By Nabila Rahal
Pre G20 discussion says a global recovery cannot be conceived of without women being at the heart of the conversation
The road to economic recovery in a post-coronavirus world will be through including women in all decisions and discussions around the global economic future, according to panellists on a virtual roundtable being held in the run-up to the G20 Summit in Saudi Arabia.
Rather than focusing on how women were disproportionately affected by coronavirus - as they make up a big percentage of frontline workers and tend to be employed by industries most hit by the pandemic such as tourism - panellists chose to look at the achievements of women this year, despite everything.
“This year’s Nobel Prize in Chemistry was jointly awarded to two women, the first time ever this happens. It’s a momentum that we need to keep up,” said Chiara Corazza, managing director of the Women's Forum for the Economy and Society.
Jennifer A Doudna, a biochemist at the University of California at Berkeley, and Emmanuelle Charpentier, a French microbiologist jointly won the 2020 Nobel Prize in Chemistry in October for their development of a revolutionary method for gene-editing.
Since 1901, the Nobel Committee has awarded 112 prizes in chemistry to 186 people. Seven, including Doudna and Charpentier, were women. The award made scientific history as the only science Nobel ever won by two women
Panellists said women are playing a vital role not only in caring for their families and children or at the forefront as healthcare providers but also as global leaders during the pandemic.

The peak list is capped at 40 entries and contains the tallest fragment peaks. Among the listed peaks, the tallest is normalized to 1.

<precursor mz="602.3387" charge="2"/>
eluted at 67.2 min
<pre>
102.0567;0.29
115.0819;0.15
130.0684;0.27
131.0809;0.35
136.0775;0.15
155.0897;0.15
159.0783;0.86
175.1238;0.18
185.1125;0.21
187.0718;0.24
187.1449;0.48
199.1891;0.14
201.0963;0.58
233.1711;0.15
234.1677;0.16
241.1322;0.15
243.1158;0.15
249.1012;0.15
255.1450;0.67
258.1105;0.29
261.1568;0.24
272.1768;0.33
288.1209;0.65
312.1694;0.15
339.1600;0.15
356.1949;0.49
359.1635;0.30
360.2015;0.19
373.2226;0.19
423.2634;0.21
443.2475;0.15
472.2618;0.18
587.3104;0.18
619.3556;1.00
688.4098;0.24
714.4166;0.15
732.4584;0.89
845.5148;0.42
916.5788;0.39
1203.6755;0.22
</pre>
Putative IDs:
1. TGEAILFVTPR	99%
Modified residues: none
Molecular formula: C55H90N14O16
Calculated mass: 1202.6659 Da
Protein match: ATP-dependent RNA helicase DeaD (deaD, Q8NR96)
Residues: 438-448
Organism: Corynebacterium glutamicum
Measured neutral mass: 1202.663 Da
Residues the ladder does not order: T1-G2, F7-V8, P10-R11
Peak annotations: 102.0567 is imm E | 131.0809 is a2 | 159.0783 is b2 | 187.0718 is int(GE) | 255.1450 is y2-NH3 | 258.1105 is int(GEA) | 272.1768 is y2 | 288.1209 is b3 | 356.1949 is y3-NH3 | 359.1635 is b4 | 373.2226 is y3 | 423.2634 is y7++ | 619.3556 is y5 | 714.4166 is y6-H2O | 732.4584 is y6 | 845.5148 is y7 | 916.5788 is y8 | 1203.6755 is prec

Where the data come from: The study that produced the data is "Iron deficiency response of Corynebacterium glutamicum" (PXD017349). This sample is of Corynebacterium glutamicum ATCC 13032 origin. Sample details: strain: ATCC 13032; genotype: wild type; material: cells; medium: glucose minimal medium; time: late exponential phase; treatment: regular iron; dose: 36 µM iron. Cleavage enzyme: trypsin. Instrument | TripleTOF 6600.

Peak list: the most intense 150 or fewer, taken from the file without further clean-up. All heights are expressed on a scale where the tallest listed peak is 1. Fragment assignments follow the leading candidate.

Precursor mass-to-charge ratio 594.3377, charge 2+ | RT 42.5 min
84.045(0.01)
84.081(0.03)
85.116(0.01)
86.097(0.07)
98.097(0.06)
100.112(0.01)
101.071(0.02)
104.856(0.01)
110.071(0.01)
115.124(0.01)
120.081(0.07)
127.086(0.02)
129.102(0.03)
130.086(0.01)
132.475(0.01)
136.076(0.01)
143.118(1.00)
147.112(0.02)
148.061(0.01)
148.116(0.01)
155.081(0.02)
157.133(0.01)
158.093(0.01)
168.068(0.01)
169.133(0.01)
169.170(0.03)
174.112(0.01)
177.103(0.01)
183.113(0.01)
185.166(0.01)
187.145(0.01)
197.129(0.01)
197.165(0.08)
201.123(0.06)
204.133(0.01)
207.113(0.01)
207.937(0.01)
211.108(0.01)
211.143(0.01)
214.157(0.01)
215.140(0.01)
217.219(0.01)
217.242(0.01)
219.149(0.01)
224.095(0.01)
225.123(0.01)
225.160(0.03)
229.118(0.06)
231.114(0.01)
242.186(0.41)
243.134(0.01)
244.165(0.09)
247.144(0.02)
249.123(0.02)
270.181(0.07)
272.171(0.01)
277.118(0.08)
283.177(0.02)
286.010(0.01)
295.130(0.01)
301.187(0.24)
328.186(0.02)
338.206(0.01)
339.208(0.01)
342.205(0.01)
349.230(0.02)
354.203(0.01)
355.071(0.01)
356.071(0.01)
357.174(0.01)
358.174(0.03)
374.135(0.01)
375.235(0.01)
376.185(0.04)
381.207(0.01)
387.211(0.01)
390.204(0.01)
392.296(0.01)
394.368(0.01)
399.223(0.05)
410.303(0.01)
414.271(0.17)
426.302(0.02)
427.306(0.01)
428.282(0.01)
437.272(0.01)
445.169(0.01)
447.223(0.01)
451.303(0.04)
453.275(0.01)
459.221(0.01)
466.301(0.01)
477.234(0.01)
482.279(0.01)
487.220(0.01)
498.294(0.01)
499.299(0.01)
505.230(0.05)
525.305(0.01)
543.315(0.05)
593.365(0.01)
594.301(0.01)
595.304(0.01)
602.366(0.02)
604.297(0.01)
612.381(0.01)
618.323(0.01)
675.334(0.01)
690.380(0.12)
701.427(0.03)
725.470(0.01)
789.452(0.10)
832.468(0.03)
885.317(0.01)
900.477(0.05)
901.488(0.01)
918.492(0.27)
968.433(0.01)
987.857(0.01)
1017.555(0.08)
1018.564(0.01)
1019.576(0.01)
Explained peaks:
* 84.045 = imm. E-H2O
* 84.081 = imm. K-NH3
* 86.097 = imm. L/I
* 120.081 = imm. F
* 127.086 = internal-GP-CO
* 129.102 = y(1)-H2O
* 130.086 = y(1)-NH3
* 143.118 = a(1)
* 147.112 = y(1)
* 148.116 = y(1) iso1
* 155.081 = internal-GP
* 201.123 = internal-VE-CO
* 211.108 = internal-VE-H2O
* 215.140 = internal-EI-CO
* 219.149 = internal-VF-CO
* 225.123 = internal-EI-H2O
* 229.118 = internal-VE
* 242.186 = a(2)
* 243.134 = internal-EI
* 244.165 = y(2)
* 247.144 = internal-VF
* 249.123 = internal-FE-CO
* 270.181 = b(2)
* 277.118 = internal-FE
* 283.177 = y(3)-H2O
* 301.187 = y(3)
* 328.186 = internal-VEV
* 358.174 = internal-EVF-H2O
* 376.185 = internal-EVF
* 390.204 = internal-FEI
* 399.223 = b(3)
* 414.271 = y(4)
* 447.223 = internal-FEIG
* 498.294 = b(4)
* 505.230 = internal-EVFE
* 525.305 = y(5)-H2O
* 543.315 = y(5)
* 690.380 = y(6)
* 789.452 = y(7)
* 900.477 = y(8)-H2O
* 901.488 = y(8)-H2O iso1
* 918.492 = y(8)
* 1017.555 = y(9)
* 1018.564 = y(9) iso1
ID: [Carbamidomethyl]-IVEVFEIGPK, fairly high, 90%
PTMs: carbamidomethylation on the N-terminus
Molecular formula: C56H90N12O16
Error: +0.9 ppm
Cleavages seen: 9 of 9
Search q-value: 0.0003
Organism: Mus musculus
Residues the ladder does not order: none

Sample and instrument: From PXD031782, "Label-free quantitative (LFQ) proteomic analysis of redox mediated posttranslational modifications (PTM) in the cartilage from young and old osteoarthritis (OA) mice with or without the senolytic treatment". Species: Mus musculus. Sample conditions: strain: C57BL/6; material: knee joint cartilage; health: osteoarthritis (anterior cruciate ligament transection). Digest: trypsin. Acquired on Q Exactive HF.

“You can see that countries which have women leaders have done better with the fight against coronavirus. This could be because their priorities were different or maybe women have this natural way of caring for people around us,” said Corazza.
“When things are really critical, when the issues are unknown as they are today, women are needed more than ever. This is something positive that has resulted from the crisis and I think it will build momentum,” she added.
Post-coronavirus recovery cannot be conceived of without women being at the heart of the conversation, panellists added.
“I think this G20, at this moment in time, is also a way to show that women in science and economy can make the difference and be a benefit for all of society not only women,” said Corazza.
She said the Women’s Forum refers to the pre-pandemic economic recovery as a “she-covery" with men and women together preparing for a better future.
“We should fix the systems and not the women. The women are ready, are there and have the skill. We just need to fix the system to accommodate and include everyone. It is for the betterment of the whole community when women are equal participants,” said Salma Al-Rashid, Sherpa (organiser) for Women 2020 (W2020) and chief advocacy officer of the Al Nahda Philanthropic Society for Women, a Saudi-based organisation.